The story behind the July Fourth arrest of Marion Barry devolved in competing press statements Monday into the kind of sordidly jumbled tale that seems to swirl around the former mayor.
A surrogate for the D.C. Council member came forward in the morning to explain the events of Saturday night, when Mr. Barry was arrested by U.S. Park Police after a female acquaintance accused him of stalking her in Anacostia Park.
The attorney for Mr. Barry said his client denies stalking anyone.
“We believe that the charge is baseless,” attorney Frederick D. Cooke Jr. said at the news conference outside city hall. “We believe that the charge stems from a personal relationship that has gone horribly wrong in a lot of ways and has resulted in one party to that relationship striking out at Mr. Barry.”
Mr. Barry attended the news conference but did not speak.
Donna Watts-Brighthaupt, the woman he is accused of stalking, said in a lengthy statement of her own that Mr. Barry has been stalking her — but she seemed to deny that she asked officers to arrest him.
“It is senseless to publicly and ‘officially’ accuse Marion of stalking after having a meal with him an hour earlier,” Mrs. Watts-Brighthaupt said in the rambling news release.
In the statement, she also bemoaned her daughter’s delinquent private school tuition, recommended to all elected officials the Doris Kearns Goodwin book “Team of Rivals,” and expressed her hope that a gay couple take up residence on her block.
She also referred to Mr. Barry’s history with Park Police, which includes two other arrests in recent years.
Mr. Barry was arrested by a Park Police officer in 2002 after traces of marijuana and cocaine were found in his parked car at Buzzard Point.
No charges were filed, and Mr. Barry said the drugs were planted.
In 2006, a Park Police officer stopped him for driving too slowly and ticketed him for operating a vehicle on a suspended license. Charges were later dropped after it was confirmed his license had not been suspended.
“It would be incorrect to infer any nexus between the events of July Fourth and any previous contacts Mr. Barry or anyone had with the U.S. Park Police,” spokesman Sgt. David Schlosser said.
Natalie Williams, a spokeswoman for Mr. Barry, said Sunday that Mr. Barry had helped Mrs. Watts-Brighthaupt financially during “various stages of instability” in her life and characterized her as “troubled.”
In her statement, Mrs. Watts-Brighthaupt shot back at Ms. Williams — who she said gave an untrue account of events — and Mr. Barry.
“I am disappointed that Marion chose to label me troubled. Any challenge life has tossed my way is faced head on with the full support of my family and true friends. I may or may not have a little more challenges than the average American, but this Ward 8 household’s strength, resilience and support sustains me.”
Mrs. Watts-Brighthaupt has said in published reports that she and Mr. Barry dated for about six months before breaking up in February.
Mr. Barry is still married to his fourth wife, Cora Masters Barry, from whom he has been estranged for years.
In a brief telephone conversation with The Washington Times, Mrs. Watts-Brighthaupt said she stands behind her account of events as reported on the Web site of the Washington City Paper, which states that she never asked the Park Police to intervene or arrest Mr. Barry.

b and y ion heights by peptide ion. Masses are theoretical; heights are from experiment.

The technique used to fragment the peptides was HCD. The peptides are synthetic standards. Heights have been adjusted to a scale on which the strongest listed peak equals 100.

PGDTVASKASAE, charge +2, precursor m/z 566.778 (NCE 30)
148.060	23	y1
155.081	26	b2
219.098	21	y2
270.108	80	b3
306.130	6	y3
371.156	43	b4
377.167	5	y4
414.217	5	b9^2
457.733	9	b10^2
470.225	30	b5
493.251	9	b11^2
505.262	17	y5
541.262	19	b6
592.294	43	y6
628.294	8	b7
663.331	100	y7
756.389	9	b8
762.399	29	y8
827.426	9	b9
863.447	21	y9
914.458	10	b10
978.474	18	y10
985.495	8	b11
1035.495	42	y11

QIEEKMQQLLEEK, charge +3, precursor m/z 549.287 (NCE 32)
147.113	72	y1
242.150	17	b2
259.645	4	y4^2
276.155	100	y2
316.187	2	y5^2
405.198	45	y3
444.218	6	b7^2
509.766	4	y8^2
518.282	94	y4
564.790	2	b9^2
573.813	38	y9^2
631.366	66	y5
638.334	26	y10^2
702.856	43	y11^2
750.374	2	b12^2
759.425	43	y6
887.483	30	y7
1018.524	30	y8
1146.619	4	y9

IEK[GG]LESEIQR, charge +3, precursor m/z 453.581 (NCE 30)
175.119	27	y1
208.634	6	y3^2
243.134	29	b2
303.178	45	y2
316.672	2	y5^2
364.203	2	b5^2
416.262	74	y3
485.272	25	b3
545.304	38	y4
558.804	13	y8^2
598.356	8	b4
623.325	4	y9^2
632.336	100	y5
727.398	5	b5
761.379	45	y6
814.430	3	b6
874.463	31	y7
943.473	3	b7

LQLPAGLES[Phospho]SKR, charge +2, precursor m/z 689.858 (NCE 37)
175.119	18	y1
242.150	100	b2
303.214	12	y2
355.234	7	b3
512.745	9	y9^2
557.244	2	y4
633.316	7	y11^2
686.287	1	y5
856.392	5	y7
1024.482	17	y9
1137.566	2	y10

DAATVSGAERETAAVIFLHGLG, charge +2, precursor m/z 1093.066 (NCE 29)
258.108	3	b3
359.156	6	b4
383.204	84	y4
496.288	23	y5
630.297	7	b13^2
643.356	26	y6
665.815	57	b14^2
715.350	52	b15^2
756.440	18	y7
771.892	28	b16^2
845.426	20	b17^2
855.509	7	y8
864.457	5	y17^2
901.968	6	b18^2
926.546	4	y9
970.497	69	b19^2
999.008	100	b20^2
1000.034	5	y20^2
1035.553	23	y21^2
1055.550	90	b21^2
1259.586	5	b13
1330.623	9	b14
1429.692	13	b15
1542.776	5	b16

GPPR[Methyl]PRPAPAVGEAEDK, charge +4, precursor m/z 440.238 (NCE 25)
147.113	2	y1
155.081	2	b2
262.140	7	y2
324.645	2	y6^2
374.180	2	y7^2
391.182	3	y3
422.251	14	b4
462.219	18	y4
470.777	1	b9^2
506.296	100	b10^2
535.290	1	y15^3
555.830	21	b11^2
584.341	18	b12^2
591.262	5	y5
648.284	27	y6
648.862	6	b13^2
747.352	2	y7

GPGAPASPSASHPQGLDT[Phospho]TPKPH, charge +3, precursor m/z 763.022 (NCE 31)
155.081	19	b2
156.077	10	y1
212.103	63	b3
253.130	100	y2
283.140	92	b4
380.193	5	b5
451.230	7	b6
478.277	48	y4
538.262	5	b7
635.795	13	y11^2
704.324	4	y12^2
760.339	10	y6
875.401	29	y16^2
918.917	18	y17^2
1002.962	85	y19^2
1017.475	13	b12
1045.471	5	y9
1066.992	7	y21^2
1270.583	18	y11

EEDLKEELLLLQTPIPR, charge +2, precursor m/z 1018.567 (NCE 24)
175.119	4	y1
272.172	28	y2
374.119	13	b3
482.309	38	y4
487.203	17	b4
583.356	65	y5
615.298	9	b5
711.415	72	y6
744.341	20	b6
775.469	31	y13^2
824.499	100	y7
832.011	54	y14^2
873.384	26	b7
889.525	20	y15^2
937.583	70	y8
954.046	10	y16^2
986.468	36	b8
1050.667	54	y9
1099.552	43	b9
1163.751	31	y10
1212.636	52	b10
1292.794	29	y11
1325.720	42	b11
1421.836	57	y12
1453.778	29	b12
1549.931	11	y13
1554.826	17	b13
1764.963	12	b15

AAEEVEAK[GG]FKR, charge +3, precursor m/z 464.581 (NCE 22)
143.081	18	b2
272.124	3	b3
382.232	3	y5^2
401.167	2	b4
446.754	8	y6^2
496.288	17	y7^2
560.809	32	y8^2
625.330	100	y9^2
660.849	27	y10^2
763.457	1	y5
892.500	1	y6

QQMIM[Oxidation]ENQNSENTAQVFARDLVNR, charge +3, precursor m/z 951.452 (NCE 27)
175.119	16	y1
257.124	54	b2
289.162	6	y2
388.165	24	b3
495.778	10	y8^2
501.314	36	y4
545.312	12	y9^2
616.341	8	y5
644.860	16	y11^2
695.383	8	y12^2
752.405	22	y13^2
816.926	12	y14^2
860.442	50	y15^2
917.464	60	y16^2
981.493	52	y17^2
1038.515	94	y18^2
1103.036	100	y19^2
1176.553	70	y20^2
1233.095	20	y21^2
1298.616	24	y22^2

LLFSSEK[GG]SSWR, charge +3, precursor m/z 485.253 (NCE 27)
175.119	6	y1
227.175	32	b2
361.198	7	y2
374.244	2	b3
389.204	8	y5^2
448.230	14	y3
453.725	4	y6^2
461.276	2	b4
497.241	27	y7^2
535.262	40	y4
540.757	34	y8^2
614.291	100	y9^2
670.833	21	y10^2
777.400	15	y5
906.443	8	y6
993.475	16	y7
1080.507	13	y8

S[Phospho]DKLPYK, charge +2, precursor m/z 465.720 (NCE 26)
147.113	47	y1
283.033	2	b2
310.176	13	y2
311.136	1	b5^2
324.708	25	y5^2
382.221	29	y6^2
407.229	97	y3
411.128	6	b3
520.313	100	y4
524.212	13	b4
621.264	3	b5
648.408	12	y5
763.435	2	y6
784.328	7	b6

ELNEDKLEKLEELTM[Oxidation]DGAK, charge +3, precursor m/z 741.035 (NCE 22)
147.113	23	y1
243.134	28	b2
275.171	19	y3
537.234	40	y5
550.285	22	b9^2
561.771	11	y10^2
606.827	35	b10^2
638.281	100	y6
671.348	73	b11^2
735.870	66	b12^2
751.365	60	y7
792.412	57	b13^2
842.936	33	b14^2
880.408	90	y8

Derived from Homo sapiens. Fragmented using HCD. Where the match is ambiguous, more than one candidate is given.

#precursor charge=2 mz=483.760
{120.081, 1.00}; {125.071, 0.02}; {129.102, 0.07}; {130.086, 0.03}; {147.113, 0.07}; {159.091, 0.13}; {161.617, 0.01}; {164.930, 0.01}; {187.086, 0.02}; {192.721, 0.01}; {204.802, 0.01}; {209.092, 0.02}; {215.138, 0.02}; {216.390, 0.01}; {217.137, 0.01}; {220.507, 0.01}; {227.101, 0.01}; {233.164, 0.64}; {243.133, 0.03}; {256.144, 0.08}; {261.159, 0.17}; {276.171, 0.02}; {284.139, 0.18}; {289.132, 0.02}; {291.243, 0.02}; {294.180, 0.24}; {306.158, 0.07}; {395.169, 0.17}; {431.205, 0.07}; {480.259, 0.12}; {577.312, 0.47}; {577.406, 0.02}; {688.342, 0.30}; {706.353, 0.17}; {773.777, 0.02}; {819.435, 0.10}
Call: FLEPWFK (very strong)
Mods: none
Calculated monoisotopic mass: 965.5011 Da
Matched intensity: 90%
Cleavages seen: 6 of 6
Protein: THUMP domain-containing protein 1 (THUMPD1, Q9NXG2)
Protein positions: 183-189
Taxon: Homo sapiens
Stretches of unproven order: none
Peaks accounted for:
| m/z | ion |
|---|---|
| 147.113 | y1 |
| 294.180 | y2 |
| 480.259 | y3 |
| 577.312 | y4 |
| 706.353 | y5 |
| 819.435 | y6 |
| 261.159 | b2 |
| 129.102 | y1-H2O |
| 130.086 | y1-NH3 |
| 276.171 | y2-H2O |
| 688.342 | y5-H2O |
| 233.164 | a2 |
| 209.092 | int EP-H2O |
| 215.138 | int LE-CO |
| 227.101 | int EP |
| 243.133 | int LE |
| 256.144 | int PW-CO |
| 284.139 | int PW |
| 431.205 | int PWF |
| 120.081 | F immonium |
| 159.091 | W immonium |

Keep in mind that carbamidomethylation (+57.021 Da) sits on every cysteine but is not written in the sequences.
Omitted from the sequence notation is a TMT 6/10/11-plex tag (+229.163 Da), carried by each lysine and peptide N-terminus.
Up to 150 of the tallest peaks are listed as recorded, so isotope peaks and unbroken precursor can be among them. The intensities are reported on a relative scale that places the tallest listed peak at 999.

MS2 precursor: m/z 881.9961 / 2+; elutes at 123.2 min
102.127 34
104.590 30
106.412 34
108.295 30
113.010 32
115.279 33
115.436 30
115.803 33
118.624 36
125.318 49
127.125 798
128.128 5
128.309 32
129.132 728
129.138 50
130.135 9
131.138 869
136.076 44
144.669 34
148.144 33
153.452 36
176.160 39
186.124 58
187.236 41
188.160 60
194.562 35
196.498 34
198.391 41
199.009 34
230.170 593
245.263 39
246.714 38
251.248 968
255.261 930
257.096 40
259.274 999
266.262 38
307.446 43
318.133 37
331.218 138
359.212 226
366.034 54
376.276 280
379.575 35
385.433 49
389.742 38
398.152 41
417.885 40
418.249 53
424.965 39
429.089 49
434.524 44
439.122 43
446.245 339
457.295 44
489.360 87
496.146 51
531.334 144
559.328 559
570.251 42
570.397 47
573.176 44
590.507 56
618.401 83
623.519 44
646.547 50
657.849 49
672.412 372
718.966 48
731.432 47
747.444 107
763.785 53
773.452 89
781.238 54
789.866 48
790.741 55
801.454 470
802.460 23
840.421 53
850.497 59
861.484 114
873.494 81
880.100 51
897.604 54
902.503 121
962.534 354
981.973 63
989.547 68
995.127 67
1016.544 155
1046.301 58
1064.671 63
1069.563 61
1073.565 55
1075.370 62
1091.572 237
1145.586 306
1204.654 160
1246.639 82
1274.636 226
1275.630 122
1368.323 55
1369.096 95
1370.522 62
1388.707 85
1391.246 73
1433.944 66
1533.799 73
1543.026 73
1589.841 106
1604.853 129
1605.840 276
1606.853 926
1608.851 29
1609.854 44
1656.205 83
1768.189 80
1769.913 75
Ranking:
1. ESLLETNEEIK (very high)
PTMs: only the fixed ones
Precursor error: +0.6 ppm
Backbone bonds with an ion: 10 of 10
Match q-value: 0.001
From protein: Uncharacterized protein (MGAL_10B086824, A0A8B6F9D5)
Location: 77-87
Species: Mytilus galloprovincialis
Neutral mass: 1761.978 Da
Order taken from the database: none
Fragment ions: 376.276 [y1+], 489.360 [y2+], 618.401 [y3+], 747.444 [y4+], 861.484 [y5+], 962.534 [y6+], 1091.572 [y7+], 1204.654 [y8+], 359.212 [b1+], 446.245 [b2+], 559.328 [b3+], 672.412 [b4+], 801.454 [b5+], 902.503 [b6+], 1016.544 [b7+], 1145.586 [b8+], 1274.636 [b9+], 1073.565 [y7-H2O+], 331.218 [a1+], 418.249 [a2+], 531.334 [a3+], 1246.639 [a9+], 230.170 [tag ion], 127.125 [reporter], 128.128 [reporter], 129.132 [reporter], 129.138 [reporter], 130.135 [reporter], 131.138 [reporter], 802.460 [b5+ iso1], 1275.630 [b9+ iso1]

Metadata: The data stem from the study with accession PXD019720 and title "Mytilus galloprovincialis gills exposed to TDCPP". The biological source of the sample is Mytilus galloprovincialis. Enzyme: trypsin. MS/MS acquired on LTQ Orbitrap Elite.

Park Police officials say Mrs. Watts-Brighthaupt flagged down an officer near Good Hope Road and Anacostia Drive at about 8:45 p.m. Saturday in Southeast and said that Mr. Barry was harassing her and wouldn’t leave her alone.
Mr. Barry, 73, was arrested after an officer established probable cause. He was charged with misdemeanor stalking and released, Sgt. Schlosser said.
The City Paper Web site reported that Mr. Barry had Mrs. Watts-Brighthaupt’s ex-husband thrown out of a D.C. Council event last week and that she was seeking an apology from the council member.
Mr. Cooke told the Associated Press that Mrs. Watts-Brighthaupt had agreed to travel with Mr. Barry to the beach, but the two returned to the District and parted company after dining in Annapolis. She was traveling with her former husband when, authorities say, Mr. Barry spotted the couple and began following them.
A court appearance for Mr. Barry is scheduled for Thursday. Mr. Cooke said he hoped that the U.S. attorney’s office would review the evidence and decline to file charges.
Mr. Barry has long been viewed as a beloved yet flawed figure in the District. The four-term mayor was voted by D.C. residents to be memorialized at Madame Tussaud’s wax museum in Northwest. And he has been overwhelmingly elected to represent Ward 8 in the last two elections.
Before that, he was widely seen as a symbol for the city’s woes. He was arrested in 1990 during his third term as mayor after he was videotaped by federal authorities smoking crack cocaine. Sentenced for misdemeanor cocaine possession, he served six months in prison after famously stating that he was set up.
Mr. Barry returned from prison and won public office as a city council member and then again as mayor.
He was sentenced to three years’ probation in 2006 after pleading guilty to misdemeanor charges for failing to file his tax returns from 1999 to 2004.
Mr. Barry also didn’t file his taxes on time in 2005 or 2007, and in May a judge extended his probation by two years.
At the time, Mr. Barry called on Attorney General Eric H. Holder Jr. to investigate the U.S. attorney’s office of the District for continuing “to harass and embarrass me through motions and legal documents.”
Unless Mr. Barry is convicted of stalking, it is unlikely to affect his probation, his attorney told the Associated Press.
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